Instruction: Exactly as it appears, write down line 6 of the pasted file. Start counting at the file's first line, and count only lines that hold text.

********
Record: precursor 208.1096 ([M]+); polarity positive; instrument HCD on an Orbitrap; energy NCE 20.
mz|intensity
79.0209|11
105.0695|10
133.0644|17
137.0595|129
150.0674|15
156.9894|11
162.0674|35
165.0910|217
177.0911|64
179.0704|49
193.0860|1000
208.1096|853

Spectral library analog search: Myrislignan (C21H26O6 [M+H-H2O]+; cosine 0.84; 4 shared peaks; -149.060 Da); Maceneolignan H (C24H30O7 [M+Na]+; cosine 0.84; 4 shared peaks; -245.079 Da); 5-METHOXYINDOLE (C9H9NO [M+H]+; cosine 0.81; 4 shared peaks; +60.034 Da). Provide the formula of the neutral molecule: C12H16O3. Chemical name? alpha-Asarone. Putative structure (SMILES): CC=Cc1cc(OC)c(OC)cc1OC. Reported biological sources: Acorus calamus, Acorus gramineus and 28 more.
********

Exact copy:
137.0595|129